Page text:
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Build a custom PokéStop timer with Tasker - Android customization
A few years ago, I had built myself a 5 minute timer to help me with my Ingress efforts, I never got around to turning this project into an Android customization piece, but since it works great for Pokémon Go as well, let’s take a look today. For the non-Niantic AR game enthusiasts out there, this is just a simple 5 minute timer that you can use as well.
The idea is simple, if you’ve spent any time out farming PokéStops you know that, despite turning blue again, a tower may not yet be ready for a spin. Remove the guesswork and wasted time on extra clicks, build a floating button that is just a simple 5 minute timer.
Before we begin
Custom PokéStop timer with Tasker
Let’s look this over one more time before we begin. In the new Pokémon Go game, when you are out exploring the real world, you will encounter what are called PokéStops, these are real world landmarks that coincide with virtual world towers that you can interact with. In the game, you tap on the tower, swipe a spinning wheel and collect goodies.
There is a 5 minute refresh timer on each PokéStop before you can spin the wheel again to collect more stuff. These are blue pillars in the game. While the tower is hot, it will display as purple in the game, then, as it cools it turns blue again. Here’s the thing, a PokéStop will turn completely blue before it is actually time to spin again, leaving you guessing and waiting for the next spin.
This is where we step in, wouldn’t it be nice to have a dedicated timer to see exactly when the PokéStop is ready to spin again? Best of all, wouldn’t it be great if this timer were visible outside of the game, so you can respond to a text or keep reading Android Authority while you wait for the tower to be ready again? Yes it would, let’s do it.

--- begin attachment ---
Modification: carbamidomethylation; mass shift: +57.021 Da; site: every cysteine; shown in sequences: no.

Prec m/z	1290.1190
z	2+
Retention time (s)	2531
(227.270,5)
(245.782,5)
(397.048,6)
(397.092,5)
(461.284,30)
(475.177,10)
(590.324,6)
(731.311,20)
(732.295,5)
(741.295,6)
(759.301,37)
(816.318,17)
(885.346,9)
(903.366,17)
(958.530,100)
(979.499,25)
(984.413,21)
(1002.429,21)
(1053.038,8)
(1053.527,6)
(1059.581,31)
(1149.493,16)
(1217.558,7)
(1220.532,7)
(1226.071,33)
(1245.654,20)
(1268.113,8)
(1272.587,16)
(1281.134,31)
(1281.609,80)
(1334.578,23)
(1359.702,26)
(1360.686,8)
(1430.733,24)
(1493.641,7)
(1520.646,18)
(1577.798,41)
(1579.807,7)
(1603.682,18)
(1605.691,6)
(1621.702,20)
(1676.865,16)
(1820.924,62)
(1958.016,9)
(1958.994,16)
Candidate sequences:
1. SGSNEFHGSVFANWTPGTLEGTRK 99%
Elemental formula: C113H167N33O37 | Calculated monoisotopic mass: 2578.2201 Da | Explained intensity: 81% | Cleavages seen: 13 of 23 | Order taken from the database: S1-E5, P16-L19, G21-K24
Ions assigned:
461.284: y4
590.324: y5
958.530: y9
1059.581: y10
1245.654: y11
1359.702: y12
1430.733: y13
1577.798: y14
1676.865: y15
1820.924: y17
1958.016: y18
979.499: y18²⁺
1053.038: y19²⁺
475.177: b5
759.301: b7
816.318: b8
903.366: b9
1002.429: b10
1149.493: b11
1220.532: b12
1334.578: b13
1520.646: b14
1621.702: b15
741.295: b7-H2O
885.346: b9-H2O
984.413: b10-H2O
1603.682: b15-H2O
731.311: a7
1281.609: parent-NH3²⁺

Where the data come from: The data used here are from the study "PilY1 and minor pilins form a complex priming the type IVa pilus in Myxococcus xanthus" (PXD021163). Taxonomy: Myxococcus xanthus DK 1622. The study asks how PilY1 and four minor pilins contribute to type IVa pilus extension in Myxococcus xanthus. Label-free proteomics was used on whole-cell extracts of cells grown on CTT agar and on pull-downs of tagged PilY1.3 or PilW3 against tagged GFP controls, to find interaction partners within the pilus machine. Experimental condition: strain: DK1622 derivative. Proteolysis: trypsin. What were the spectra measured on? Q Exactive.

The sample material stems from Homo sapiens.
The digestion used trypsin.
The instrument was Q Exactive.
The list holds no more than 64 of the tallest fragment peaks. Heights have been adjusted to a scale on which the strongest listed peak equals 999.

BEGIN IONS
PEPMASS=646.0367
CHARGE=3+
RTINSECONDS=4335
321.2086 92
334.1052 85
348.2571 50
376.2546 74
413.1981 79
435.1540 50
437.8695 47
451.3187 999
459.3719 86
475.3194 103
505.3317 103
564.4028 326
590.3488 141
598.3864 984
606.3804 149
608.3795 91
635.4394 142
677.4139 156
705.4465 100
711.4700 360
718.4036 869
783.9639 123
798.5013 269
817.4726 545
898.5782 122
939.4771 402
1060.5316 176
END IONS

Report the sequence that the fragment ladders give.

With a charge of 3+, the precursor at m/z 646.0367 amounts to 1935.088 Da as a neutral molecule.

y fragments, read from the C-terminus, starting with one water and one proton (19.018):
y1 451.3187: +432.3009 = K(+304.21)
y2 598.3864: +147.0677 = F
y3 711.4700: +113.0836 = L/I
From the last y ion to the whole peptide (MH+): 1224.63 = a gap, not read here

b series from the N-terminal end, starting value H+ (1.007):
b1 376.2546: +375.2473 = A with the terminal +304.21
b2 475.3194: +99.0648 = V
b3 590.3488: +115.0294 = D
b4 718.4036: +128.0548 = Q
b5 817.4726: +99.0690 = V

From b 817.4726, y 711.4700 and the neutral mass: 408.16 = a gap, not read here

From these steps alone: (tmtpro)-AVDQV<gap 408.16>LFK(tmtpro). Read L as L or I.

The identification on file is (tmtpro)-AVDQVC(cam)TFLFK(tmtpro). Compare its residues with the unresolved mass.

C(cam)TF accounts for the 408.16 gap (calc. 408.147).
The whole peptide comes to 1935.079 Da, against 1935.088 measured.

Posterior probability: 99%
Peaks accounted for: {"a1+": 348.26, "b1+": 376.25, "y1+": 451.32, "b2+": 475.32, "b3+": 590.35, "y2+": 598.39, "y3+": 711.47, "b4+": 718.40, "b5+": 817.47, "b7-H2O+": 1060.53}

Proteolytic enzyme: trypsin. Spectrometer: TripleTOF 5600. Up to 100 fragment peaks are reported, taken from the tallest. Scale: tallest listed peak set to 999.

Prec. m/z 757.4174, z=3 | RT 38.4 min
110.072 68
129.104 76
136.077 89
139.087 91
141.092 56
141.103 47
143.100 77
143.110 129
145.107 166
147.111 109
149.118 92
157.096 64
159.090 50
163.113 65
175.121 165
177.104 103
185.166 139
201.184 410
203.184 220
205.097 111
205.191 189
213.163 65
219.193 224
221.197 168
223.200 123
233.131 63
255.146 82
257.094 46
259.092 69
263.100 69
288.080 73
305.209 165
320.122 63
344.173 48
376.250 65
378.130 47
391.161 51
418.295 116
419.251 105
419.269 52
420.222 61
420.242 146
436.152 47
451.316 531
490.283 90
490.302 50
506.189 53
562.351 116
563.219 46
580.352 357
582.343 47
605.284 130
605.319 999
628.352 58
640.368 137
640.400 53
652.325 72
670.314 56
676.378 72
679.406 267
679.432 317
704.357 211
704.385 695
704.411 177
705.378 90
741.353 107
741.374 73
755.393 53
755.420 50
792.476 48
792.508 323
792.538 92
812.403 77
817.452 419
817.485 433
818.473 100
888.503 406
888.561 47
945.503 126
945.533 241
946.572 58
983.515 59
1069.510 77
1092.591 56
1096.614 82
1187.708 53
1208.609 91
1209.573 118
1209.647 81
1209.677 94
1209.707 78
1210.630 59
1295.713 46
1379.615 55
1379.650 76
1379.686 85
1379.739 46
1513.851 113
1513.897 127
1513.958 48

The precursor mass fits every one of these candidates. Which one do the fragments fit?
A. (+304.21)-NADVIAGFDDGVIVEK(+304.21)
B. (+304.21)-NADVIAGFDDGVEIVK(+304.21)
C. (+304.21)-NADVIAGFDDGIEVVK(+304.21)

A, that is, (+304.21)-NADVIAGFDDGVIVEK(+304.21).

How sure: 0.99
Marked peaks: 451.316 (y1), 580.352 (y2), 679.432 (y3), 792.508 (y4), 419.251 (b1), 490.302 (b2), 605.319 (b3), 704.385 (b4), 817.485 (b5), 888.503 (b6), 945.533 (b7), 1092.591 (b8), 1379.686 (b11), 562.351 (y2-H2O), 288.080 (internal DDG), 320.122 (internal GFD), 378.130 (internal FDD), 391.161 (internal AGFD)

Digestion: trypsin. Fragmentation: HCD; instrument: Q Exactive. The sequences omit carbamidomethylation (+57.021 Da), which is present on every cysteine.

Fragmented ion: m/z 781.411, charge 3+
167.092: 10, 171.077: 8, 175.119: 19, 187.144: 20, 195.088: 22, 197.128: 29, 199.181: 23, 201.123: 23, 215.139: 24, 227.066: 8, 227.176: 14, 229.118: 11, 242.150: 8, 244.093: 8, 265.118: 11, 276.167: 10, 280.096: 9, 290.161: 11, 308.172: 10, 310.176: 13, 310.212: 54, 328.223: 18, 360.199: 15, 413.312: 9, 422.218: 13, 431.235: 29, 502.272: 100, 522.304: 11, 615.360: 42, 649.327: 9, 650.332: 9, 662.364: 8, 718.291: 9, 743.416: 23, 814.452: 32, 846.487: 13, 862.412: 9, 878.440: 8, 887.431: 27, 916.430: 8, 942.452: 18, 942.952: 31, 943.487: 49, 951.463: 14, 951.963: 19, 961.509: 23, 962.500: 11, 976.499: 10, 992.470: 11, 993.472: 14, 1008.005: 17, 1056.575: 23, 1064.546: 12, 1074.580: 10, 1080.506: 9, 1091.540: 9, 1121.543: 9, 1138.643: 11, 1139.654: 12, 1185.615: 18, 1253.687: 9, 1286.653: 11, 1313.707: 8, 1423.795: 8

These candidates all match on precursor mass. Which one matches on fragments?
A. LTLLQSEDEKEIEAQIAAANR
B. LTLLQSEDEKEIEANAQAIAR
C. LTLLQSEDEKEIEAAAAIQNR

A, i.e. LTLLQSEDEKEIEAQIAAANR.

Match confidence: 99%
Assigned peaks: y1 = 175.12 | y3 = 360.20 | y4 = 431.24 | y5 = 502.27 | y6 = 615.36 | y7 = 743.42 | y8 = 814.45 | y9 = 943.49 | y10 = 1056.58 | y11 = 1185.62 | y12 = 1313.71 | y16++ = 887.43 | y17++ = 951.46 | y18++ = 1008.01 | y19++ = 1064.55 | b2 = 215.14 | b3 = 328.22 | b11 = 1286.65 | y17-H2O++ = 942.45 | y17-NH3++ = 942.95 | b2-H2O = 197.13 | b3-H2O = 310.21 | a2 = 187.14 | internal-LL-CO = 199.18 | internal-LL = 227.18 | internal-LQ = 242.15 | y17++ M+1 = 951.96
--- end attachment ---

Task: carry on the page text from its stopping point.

We are going to piggyback off of previous customization projects today, we’ll deal with Scenes, variables and For loops. Here are a few links to remind you how those work:
Tasker PokéStop timer Scene
Fire up Tasker, head over to the Scenes tab and tap the “+” button to add a new Scene. Name it something appropriate, I’ll call mine “PokeStopTimer.”
Resize the Scene area to about 170×170 and change the background color to be completely transparent. (Remember to hit the three dots menu icon in the top right to access the Properties of the Scene.)
Add an Image element to the scene, make it as big or small within the area as you’d like, but keep in mind that it will force the perspective of your actual image. My chosen images are square, so I’ll keep my Image element square as well.
In the image properties, assign your ready to roll image. That is, your image that indicates that your timer is complete.
Head over to the Long Tap tab, I want the first thing we do to be the creation of a close task. A way to make this button go away when we’re done with it.
Tap the “+” button to add an action.
Select Hide Scene. (Or Destroy Scene, up to you.)
Use the magnifying glass icon to search for your Scene name, if it is not showing already.
Hit that system Back button, done here.
Head over to the Tap tab and hit the “+” button to add our first action.
Here’s the idea, when you tap on the image, we will change the image to the ‘timer active’ image, then we’ll start a timer. Finally, you’ll need a notification when time’s up.
Select Element Image.
Apply your timer active image.
Back out to save.
Tap the “+” button for your next action.
Set the time to 5 minutes, or 300 seconds.
Back out to save.
Tap the “+” button to add your notification action.
Play with the settings to your liking. Hit the Back button to save out.